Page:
So, I’ve been noticing an odd trend with my g6 sensors. The ones that I never have to calibrate, and are the closest to BGs constantly, seem to die on the 8th day. Like it takes more out of them to be accurate. I was really loving my last one, not ONE erroneous alarm or reading, until yesterday, when it kept on losing signal. I kept hoping it would just fix itself after a little vacation, but no. 3 am woken up with a “sensor stopped” alarm. I guess it just got tired, and hit the wall. Btw, my husband has gotten used to me cheering on the good ones, “You can do it! Just 2 more days!”
So sorry, @Mariethm . I haven’t had this problem, but am sure it’s aggravating.
The “signal lost” alarm is down to the transmitter, the thing that plugs in to the sensor, not the sensor itself. Mostly the cause seems to be the battery inside the transmitter; my experience suggests that as the transmitter gets older it loses signal more often. I think there is some issue with transmitter versions too, the last two transmitters I’ve used have been “8L” transmitters and they seem to be worse about signal loss and maybe just about everything; the first one failed after a few days with a “transmitter error”, first I’ve ever seen.
I believe that. I never calibrate so, apart from my recent 8L experiences, my sensors die with repeated “sensor errors”. In fact until recently most of them just reach 10 days and self-immolate, the world as it should be. Those that don’t show “sensor error” with ever repeated frequency and 3 hour delays starting from about the 8th day. I suspect (though I certainly cannot prove) that the transmitter is trying to recalibrate to an increasingly erratic sensor and I can believe that manual calibration may avoid this by cutting out the stuff in the transmitter that handles calibration.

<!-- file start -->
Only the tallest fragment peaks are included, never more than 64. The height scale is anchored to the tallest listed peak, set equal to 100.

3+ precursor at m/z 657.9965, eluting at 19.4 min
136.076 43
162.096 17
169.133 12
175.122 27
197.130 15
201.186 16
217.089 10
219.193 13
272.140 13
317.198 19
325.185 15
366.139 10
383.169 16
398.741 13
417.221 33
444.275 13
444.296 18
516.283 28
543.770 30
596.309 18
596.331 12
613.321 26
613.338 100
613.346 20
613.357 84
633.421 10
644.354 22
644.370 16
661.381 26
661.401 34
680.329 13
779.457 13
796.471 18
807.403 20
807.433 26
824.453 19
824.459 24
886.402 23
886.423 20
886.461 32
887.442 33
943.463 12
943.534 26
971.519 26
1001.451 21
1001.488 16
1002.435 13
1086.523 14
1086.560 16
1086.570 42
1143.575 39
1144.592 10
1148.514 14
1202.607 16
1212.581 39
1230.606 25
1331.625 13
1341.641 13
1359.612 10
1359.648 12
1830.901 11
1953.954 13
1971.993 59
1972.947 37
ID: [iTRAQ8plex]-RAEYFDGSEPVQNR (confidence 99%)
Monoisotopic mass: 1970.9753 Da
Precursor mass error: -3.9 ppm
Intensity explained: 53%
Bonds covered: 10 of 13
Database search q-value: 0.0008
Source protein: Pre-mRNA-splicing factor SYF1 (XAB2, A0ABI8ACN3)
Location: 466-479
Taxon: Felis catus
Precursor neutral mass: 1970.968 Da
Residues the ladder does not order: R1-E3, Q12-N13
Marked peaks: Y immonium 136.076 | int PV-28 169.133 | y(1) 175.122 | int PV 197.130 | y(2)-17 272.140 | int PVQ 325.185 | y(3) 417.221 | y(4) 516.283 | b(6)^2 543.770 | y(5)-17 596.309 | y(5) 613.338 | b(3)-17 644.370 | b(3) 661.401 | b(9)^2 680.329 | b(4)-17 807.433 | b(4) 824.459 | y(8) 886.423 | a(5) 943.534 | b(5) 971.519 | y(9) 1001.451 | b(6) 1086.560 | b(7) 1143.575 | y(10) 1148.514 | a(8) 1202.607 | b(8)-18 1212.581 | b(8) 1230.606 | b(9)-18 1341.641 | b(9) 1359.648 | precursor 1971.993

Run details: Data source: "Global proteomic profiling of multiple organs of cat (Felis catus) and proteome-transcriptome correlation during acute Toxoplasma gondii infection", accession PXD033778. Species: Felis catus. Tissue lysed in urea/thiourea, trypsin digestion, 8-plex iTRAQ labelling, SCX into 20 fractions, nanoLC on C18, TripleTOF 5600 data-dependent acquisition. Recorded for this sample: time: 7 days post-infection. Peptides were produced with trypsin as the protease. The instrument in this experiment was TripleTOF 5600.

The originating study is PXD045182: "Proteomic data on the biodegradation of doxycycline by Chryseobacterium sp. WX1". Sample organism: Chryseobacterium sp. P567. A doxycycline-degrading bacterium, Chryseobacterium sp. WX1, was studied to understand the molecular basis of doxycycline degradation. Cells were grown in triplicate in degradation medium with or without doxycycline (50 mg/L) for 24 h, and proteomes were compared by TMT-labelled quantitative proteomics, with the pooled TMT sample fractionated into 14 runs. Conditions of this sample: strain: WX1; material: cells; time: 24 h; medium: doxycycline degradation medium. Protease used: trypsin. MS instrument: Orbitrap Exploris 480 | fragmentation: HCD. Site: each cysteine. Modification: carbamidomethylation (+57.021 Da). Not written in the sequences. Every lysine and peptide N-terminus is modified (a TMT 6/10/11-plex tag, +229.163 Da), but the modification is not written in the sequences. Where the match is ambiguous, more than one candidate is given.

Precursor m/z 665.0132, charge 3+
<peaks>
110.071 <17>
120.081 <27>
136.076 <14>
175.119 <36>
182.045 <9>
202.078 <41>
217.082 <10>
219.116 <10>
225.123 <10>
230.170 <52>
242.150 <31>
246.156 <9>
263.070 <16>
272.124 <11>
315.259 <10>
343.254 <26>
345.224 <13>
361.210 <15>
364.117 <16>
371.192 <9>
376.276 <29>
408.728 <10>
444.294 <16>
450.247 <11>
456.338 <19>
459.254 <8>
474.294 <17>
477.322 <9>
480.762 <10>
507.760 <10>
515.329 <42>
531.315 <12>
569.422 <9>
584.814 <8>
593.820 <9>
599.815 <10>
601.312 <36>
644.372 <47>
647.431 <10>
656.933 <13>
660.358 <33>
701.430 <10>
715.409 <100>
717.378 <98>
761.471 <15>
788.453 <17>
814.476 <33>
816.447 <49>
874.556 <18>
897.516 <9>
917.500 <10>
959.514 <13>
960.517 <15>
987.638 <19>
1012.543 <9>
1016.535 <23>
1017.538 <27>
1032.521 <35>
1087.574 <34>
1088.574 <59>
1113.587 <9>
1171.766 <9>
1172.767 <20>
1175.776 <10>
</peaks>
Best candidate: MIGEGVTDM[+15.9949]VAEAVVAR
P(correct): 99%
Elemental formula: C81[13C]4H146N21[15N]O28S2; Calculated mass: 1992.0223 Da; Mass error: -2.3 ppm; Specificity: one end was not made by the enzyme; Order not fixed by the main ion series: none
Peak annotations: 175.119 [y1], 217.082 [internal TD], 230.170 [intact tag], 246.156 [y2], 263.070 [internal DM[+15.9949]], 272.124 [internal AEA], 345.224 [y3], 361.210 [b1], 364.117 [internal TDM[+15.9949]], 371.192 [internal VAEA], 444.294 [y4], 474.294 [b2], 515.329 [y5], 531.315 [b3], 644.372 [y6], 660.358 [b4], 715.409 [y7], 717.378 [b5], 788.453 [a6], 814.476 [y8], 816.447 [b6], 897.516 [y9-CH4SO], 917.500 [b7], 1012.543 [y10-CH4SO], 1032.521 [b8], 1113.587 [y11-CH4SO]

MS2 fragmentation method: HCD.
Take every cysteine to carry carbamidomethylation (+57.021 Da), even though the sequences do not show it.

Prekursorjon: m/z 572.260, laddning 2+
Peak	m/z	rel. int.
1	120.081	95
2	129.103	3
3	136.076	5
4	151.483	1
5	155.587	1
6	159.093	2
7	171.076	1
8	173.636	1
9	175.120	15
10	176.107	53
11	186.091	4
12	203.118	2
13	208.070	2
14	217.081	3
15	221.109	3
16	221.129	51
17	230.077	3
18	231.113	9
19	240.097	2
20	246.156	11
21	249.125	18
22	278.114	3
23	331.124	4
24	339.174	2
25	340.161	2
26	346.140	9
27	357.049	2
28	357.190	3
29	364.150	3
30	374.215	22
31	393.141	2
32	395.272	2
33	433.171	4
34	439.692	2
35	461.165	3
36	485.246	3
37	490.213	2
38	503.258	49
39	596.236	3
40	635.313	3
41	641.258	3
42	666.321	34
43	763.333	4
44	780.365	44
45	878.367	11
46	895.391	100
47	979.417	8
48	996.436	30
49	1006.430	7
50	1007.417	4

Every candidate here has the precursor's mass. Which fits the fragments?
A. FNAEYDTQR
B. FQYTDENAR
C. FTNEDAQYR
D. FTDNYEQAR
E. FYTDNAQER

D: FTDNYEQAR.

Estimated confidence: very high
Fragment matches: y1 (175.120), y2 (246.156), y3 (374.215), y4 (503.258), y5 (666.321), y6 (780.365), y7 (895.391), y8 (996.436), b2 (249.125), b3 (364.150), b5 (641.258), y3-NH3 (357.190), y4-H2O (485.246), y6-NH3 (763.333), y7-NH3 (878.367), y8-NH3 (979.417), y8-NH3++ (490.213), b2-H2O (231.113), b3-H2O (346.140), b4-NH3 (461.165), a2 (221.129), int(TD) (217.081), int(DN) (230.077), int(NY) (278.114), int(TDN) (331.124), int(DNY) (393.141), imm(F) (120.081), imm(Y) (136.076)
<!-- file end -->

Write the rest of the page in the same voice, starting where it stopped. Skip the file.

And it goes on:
@Mariethm I have had the same experience, with many of mine giving up in 9 days. I seldom try to restart a G6 now even if they get to 10 days, because they last maybe one day more. Dexcom has obviously fine-tuned the coatings to make sure you can’t extend use way we did in the past. And I am allergic to their current adhesive, so the barrier I use to prevent rashes doesn’t last much long either.
I get the dropouts too just before the sensor hits the wall. Would like to pull it off when that first happens, but then I have to call Dexcom for a replacement.
Talked to Dexcom. They said that only the transmitter was able to randomly stop the sensor, so getting replacement for both. So far, new sensor hasn’t had any signal loss, but it also hasn’t been very accurate.
I was trying to come up with an analogy for my g6 experiences so far.
My last sensor was like an awesome boyfriend who suddenly stops calling. You miss him, but knew it was too good to be true. And you’d take him back in a heartbeat.
This sensor is the ho-hum boyfriend, who you just keep around so that you have the comfort of knowing that you’re not completely alone. But if he stopped calling, you’d be sort of relieved.